The Student News Site of Tarrant County College

The Collegian

The Student News Site of Tarrant County College

The Collegian

The Student News Site of Tarrant County College

The Collegian

Movie Review – Mojave Desert serves as film’s set, template

By Jamil Oakford/ editor-in-chief

Mojave is similar to its desert backdrop: banal and void of much on the surface, but if examined closer, life remains.

Oscar Isaac (right) stars in Mojave as Jack, a slightly obsessive desert hermit. Isaac, shown here with Louise Bourgoin, becomes infatuated with the life of his nemesis.Photo courtesy A24
Oscar Isaac (right) stars in Mojave as Jack, a slightly obsessive desert hermit. Isaac, shown here with Louise Bourgoin, becomes infatuated with the life of his nemesis.
Photo courtesy A24

The film follows the journey of tortured artist Thomas, who is struggling with the weight of his own genius. After a chance meeting in the Mojave Desert with a strange man named Jack, he finds that his deeds have followed him back to Los Angeles.

While this is a relatively short film compared to similar recent movies, it’s intriguing enough. But even with the 90-minute window, its pacing feels off.

Between several long shots of Thomas walking around the desert and dialogue-heavy motifs revealed through Jack, the mysterious stranger from the desert makes this film feel longer than it actually is.

It’s easy enough to say Mojave is a bland contemporary drama. It has all the elements of any modern film of its nature.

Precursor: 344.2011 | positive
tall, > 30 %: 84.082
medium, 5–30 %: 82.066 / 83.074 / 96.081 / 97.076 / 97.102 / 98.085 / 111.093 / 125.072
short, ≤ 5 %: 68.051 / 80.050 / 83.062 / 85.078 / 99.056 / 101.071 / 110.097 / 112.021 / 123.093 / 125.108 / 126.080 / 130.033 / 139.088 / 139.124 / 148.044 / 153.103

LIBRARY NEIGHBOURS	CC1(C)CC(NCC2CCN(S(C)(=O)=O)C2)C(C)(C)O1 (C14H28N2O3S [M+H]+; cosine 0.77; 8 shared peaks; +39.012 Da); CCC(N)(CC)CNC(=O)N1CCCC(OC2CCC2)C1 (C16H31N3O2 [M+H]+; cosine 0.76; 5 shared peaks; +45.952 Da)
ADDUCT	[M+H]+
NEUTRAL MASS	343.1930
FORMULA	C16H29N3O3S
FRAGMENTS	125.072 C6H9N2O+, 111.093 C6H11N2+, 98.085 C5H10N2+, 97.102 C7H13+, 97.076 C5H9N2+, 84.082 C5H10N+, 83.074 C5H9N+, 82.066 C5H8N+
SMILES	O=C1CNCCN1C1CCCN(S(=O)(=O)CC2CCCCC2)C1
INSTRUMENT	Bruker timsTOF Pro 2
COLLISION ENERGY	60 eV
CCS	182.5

Slightly obscure motifs that somehow work with the backdrop of the film, psychoanalytical moments with the characters and two evenly matched minds dueling for dominance — all contribute to Mojave’s banal surface.

Garrett Hedlund provides a stoic and hardened performance of Thomas, a characterization he’s been criticized for in the past but actually works well in this film. And Oscar Isaac, portraying Jack, gives life to a very complex character. Both do a great job working off of each other and creating an atmosphere of reality to their performances.

Director and screenwriter William Monahan, best known for his screenplay The Departed, doesn’t hit a home run with this movie, but he does offer a unique approach.

For example, Thomas’ job isn’t made clear in the beginning. The only information we know about any of these characters is what they choose to say aloud or what another character finds out. It creates a game for the viewer to figure out if someone is lying or just to simply figure out what they do.

Mojave does have brilliant moments, but it hardly has an identity of its own. This film can be missed if it comes to a cinema nearby but will make for a wonderful Redbox find when it goes to DVD.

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